US Study: Toxins in Kids Costing the Economy Billions

children pollution disease
Thanks to a new US study, the world has a benchmark on how environmental pollution is toxic to our babies.

Green Prophet’s Sophie had her own nightmare come to life when her son was almost poisoned by bleach during Passover cleaning in Israel. In light of the scary risks of poisoning, a new US study has released the cost of environmental pollution in kids.

We can only imagine what’s happening in the Middle East where polluters go on polluting without reprimand, like in Iraq’s rivers. Scary stuff people. Read on if you have kids, or care about tomorrow’s generation. The report is talking about lead, mercury, and connections to diseases and disorders such as autism, asthma, and childhood cancer.

In three new studies published in Health Affairs, Mount Sinai School of Medicine researchers reveal the staggering economic impact of toxic chemicals and air pollutants in the environment. They propose new legislation to mandate testing of new chemicals and also those already on the market.

Dr. Leonardo Trasande analyzed the costs of conditions — including lead poisoning, childhood cancer, asthma, autism, and attention deficit hyperactivity disorder — associated with exposure to toxic chemicals. He calculated the annual cost for direct medical care and the indirect costs, such as parents’ lost work days, and lost economic productivity caring for their children, of these diseases in children.

The annual cost in the United States to be an estimated $76.6 billion. The breakdown includes: lead poisoning ($50.9 billion), autism ($7.9 billion), intellectual disability ($5.4 billion), exposure to mercury pollution ($5.1 billion), ADHD ($5 billion), asthma ($2.2 billion), and childhood cancer ($95 million).

“Our findings show that, despite previous efforts to curb their use, toxic chemicals have a major impact on health care costs and childhood morbidity,” said Dr. Trasande. “New policy mandates are necessary to reduce the burden of disease associated with environmental toxins. The prevalence of chronic childhood conditions and costs associated with them may continue to rise if this issue is not addressed.”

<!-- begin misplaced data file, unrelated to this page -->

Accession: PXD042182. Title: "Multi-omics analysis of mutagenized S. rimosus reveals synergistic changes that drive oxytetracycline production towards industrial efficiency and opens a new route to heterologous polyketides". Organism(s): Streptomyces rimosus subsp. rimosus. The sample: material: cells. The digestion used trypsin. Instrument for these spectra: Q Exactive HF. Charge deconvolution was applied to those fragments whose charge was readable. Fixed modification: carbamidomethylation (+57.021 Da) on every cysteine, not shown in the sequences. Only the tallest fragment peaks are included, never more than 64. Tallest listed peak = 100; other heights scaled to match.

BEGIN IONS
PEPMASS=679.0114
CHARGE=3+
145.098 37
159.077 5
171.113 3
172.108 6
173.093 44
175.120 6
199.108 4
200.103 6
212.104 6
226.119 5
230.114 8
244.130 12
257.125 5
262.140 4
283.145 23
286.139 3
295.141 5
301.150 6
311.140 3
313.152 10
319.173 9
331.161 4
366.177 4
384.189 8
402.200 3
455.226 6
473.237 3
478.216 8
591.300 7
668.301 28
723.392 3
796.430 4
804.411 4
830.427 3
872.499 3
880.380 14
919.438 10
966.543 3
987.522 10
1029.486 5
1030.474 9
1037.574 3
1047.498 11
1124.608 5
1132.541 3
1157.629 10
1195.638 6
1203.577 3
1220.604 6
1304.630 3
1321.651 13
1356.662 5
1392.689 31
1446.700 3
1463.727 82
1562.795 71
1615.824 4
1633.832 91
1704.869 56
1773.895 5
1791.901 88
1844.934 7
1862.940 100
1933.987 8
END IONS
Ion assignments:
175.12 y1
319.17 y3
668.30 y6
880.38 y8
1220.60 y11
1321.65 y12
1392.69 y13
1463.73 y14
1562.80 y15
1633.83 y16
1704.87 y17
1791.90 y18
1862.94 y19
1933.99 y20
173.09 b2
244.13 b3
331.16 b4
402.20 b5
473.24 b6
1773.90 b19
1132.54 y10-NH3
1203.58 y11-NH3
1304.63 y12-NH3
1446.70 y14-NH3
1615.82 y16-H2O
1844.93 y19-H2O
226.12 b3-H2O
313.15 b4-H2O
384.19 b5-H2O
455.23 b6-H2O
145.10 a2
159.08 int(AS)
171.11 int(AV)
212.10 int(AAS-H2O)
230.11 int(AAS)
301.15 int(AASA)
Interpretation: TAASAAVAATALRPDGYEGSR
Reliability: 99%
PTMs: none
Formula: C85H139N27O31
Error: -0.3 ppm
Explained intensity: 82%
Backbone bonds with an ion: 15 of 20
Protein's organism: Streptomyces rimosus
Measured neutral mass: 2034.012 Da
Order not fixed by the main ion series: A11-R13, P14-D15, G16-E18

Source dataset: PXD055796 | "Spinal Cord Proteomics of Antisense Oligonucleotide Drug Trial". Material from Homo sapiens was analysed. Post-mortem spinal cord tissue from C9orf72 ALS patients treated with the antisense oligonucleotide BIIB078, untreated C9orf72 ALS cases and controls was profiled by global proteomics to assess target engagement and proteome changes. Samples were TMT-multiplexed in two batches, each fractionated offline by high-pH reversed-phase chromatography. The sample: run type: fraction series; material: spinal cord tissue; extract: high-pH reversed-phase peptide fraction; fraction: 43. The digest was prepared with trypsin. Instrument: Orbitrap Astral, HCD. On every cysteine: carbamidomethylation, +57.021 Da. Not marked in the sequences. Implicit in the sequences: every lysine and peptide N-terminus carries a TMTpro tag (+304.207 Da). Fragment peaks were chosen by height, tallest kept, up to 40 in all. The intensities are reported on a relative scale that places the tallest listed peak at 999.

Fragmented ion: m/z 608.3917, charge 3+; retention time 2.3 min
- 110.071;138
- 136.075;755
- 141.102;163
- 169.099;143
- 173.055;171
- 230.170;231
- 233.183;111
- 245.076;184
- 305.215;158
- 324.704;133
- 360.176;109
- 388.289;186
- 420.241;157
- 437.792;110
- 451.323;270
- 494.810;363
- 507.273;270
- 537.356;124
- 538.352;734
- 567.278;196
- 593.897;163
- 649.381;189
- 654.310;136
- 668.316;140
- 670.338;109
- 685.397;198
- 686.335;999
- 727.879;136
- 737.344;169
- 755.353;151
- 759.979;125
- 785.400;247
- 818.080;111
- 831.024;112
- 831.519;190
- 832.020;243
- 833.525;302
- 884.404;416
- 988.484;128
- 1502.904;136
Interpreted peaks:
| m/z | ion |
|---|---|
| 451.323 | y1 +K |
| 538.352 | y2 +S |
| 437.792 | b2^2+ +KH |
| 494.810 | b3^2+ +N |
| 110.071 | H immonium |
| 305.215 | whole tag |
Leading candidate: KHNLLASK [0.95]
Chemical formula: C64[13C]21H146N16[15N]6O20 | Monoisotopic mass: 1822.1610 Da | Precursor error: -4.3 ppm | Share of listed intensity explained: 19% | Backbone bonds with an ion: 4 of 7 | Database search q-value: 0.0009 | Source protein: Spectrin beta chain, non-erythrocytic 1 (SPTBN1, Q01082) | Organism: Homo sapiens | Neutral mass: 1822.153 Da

Scary new toxins to worry about

Dr. Trasande found that while exposure to lead and costs associated with asthma had diminished, new chemicals and new environmentally-induced diseases, like attention deficit hyperactivity disorder, have increased the overall burden of disease.

He and his colleagues propose a three-pronged approach to reduce the burden of disease and rein in the effects of toxic chemicals in the environment. These are tools policy makers anywhere can implement.

Conduct a requisite examination of chemicals already on the market for potential toxicity, starting with the chemicals in widest use, using new, more efficient toxicity testing technologies.

Assess all new chemicals for toxicity before they are allowed to enter the marketplace, and maintain strictly-enforced regulation on these chemicals.

Bolster ongoing research and epidemiologic monitoring to better understand, and subsequently prevent, the health impact of chemicals on children.

“Implementing these proposals would have a significant impact in preventing childhood disease and reducing health costs,” said a colleague in the study. “Scant legislation has been passed to reduce the risks associated with childhood exposure to toxic chemicals in the environment. Even though only six chemicals have been banned, we have seen dramatic benefits from that action alone. The removal of lead from gasoline and paint is an example of the importance of this type of regulation.”

Read more on kids and the environment:

UAE Kids Pledge to the Save the Fish
Green Books Capture Imaginations in Egypt
Egyptian Children Interpret MDGs With Disposable Cameras
Ecoventure “Lab” Gives Emirate Children Hands On Experience
Nile Water Kills 17000 Egyptian Children Each Year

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